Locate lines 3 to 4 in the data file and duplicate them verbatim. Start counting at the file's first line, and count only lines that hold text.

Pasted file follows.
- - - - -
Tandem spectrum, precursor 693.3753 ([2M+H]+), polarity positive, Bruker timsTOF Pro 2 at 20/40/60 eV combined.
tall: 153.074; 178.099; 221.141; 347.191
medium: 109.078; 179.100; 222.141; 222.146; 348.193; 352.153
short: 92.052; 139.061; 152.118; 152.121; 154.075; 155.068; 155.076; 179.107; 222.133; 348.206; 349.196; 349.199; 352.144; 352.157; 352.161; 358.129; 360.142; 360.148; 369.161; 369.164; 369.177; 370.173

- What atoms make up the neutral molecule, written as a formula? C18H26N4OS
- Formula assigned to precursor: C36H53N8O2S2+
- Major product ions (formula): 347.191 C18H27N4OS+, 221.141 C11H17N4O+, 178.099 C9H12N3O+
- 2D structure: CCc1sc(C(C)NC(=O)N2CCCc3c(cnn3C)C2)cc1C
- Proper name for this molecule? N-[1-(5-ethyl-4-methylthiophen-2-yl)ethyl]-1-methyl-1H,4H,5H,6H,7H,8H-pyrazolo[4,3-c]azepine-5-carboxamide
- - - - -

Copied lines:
medium: 109.078; 179.100; 222.141; 222.146; 348.193; 352.153
short: 92.052; 139.061; 152.118; 152.121; 154.075; 155.068; 155.076; 179.107; 222.133; 348.206; 349.196; 349.199; 352.144; 352.157; 352.161; 358.129; 360.142; 360.148; 369.161; 369.164; 369.177; 370.173